Turning Back the Clock: Inferring the History of the Eight O'clock Arc - Astrophysics > Cosmology and Nongalactic AstrophysicsReport as inadecuate

Turning Back the Clock: Inferring the History of the Eight O'clock Arc - Astrophysics > Cosmology and Nongalactic Astrophysics - Download this document for free, or read online. Document in PDF available to download.

Abstract: We present the results from an optical and near-infrared spectroscopic studyof the ultraviolet-luminous z = 2.73 galaxy, the 8 o-clock arc. Due togravitational lensing, this galaxy is magnified by a factor of > 10, allowingin-depth measurements which are usually unfeasible at such redshifts. In theoptical spectra, we measured the systemic redshift of the galaxy, z = 2.7322+- 0.0012, using stellar photospheric lines. This differs from the redshift ofabsorption lines in the interstellar medium, z = 2.7302 +- 0.0006, implyinggas outflows on the order of 160 km-s. With H and K-band near-infrared spectra,we have measured nebular emission lines of Halpha, Hbeta, Hgamma, N II and OIII, which have a redshift z = 2.7333 +- 0.0001, consistent with the derivedsystemic redshift. From the Balmer decrement, we measured the dust extinctionto be A 5500 = 1.17 +- 0.36 mag. Correcting Halpha for dust extinction and theassumed lensing factor, we measure a star-formation rate of ~ 270 Msol-yr,which is higher than ~ 85% of star-forming galaxies at z ~ 2-3. Usingcombinations of all detected emission lines, we find that the 8 o-clock arc hasa gas-phase metallicity of ~ 0.8 Zsol, showing that enrichment at high-redshiftis not rare, even in blue, star-forming galaxies. Studying spectra from two ofthe arc components separately, we find that one component dominates the dustextinction and star-formation rate, although the metallicities between the twocomponents are similar. We derive the mass via stellar population modeling, andfind that the arc has a total stellar mass of ~ 4 x 10^11 Msol, which falls onthe mass-metallicity relation at z ~ 2. Finally, we estimate the total gasmass, and find it to be only ~ 12% of the stellar mass, implying that the 8o-clock arc is likely nearing the end of a starburst.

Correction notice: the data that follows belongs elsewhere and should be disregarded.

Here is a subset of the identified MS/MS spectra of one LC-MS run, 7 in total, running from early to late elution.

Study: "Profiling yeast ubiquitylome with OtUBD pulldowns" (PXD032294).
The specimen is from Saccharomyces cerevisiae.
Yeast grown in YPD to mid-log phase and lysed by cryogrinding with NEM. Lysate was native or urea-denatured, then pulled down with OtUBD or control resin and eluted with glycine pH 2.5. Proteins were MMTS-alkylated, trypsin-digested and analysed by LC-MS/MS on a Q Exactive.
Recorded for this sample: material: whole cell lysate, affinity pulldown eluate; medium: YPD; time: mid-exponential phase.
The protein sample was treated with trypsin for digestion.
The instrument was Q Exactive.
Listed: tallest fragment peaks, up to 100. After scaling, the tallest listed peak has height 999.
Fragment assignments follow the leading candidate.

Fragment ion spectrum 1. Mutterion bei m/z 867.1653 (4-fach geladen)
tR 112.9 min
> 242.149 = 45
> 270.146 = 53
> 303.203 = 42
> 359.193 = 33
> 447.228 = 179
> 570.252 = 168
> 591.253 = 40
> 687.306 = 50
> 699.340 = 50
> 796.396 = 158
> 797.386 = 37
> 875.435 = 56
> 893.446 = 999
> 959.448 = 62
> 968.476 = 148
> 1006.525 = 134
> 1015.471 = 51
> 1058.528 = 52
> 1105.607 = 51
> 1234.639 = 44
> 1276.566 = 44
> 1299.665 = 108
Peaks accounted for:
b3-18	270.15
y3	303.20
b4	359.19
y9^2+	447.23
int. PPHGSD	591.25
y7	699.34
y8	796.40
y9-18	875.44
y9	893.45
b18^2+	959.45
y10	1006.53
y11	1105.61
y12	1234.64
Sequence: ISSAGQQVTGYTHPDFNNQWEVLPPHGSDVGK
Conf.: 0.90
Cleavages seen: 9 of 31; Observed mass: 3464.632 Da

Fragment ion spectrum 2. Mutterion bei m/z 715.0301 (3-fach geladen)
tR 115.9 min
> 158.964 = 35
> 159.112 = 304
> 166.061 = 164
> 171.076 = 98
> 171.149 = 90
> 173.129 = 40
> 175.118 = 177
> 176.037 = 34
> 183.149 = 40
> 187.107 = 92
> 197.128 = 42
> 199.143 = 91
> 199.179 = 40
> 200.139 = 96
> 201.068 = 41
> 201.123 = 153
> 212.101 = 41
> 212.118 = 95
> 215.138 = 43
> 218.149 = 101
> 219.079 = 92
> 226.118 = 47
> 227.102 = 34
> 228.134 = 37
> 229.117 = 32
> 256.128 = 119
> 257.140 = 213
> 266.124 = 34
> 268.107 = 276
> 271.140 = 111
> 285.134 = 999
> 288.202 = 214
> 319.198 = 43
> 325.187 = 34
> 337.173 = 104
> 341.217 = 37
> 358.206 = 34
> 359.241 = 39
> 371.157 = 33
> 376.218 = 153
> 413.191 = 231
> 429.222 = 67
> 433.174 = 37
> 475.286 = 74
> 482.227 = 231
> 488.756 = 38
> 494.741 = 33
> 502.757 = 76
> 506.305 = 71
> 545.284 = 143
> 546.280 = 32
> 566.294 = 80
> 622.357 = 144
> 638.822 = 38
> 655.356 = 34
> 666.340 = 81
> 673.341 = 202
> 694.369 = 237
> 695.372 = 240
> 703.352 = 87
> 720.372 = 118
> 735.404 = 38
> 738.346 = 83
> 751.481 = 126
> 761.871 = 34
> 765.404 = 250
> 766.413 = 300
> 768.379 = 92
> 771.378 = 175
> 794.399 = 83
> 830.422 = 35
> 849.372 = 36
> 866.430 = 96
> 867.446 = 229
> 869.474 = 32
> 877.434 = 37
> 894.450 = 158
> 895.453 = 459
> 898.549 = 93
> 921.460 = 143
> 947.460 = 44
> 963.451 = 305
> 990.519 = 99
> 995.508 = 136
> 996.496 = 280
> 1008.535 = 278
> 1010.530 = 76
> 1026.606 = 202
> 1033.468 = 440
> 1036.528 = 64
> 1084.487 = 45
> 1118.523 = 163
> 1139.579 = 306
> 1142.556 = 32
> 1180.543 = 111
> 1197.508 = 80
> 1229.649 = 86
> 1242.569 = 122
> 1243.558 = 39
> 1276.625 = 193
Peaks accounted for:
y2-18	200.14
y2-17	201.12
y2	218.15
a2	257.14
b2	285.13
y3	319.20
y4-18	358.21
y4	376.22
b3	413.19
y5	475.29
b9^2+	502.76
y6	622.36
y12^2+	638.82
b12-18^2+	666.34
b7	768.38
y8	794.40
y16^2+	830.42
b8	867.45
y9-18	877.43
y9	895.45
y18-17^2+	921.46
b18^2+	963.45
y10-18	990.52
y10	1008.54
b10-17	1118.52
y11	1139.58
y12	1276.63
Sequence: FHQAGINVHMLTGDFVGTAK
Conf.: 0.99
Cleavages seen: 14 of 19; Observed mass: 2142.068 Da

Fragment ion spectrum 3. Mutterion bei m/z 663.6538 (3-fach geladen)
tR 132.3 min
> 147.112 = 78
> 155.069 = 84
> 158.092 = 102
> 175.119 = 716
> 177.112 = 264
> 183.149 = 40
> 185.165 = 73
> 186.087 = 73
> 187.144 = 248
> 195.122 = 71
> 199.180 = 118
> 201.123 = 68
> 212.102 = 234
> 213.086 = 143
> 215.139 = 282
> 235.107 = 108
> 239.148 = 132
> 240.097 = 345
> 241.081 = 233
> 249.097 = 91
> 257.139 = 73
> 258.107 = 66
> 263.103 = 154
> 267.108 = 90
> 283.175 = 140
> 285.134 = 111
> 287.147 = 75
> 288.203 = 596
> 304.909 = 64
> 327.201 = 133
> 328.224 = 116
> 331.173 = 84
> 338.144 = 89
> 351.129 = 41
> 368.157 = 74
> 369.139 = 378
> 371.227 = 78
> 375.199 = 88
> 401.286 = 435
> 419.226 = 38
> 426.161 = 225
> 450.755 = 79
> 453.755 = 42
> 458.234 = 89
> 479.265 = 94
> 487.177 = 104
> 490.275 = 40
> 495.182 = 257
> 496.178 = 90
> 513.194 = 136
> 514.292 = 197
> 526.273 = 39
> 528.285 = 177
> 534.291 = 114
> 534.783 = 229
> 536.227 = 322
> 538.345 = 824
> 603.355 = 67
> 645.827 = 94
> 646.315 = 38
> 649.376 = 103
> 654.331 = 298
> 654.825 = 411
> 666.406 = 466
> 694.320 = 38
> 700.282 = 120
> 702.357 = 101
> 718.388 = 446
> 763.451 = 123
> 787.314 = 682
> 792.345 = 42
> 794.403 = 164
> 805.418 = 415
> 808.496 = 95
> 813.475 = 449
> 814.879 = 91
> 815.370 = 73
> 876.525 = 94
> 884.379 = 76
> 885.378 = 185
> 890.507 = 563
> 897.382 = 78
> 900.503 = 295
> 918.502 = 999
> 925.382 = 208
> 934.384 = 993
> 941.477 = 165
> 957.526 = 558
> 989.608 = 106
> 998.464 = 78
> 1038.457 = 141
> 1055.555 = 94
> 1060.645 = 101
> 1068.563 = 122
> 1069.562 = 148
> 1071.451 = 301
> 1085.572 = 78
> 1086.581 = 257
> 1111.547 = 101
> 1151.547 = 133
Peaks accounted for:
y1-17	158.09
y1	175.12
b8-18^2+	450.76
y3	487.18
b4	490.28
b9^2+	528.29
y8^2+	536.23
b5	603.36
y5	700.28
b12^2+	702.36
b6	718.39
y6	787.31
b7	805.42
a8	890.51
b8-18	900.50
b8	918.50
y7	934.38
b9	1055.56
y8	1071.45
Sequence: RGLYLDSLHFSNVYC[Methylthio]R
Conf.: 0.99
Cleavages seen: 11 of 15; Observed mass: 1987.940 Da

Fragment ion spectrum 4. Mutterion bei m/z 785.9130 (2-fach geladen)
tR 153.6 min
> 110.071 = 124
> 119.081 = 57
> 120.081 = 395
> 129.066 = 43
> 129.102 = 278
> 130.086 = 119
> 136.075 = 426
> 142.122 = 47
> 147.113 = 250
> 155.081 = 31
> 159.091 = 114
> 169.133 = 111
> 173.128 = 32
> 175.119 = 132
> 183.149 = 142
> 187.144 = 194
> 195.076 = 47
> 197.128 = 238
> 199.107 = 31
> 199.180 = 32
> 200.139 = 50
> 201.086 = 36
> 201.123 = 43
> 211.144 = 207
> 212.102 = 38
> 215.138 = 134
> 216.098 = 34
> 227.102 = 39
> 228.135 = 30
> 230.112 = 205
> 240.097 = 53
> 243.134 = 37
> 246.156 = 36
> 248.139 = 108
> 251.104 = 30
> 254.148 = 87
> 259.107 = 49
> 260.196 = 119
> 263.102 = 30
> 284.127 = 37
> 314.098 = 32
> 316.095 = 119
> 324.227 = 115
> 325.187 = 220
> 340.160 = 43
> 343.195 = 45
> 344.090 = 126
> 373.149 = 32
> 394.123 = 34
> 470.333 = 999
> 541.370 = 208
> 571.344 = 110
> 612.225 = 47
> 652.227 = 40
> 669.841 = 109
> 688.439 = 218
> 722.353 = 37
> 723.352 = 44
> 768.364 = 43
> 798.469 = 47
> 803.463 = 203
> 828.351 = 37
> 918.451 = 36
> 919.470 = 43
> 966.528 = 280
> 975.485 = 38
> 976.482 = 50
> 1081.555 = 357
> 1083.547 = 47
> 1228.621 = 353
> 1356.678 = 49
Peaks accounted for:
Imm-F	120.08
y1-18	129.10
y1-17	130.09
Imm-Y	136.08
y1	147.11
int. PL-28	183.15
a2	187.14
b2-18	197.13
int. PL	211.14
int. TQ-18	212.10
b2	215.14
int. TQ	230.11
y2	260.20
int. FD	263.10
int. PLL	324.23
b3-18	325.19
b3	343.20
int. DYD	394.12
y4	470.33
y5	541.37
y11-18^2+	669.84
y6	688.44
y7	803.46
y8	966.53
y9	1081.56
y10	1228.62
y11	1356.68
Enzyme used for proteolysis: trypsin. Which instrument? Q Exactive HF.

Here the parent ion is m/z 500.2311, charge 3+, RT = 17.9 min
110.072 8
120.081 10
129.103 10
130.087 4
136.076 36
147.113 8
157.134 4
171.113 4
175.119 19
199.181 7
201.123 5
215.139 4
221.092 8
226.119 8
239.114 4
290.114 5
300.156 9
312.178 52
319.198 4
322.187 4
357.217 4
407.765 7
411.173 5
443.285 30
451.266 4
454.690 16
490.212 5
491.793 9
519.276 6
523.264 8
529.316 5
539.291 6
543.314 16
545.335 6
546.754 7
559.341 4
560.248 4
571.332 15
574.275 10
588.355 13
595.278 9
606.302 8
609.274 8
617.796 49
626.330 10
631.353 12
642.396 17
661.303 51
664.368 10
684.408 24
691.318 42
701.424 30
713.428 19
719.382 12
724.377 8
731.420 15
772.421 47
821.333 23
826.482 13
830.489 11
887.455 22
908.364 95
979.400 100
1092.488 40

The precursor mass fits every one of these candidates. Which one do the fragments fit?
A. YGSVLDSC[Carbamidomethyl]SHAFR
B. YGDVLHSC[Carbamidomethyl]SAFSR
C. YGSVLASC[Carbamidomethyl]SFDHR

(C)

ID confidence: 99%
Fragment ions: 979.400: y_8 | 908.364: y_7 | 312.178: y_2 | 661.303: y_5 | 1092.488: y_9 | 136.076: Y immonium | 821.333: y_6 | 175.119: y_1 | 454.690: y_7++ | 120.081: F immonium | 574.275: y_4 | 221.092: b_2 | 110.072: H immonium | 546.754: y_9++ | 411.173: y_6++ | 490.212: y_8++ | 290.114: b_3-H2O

Author: Steven L. Finkelstein Texas AandM University, Casey Papovich Texas AandM University, Gregory Rudnick University of Kansas, Eiichi

Source: https://arxiv.org/


Related documents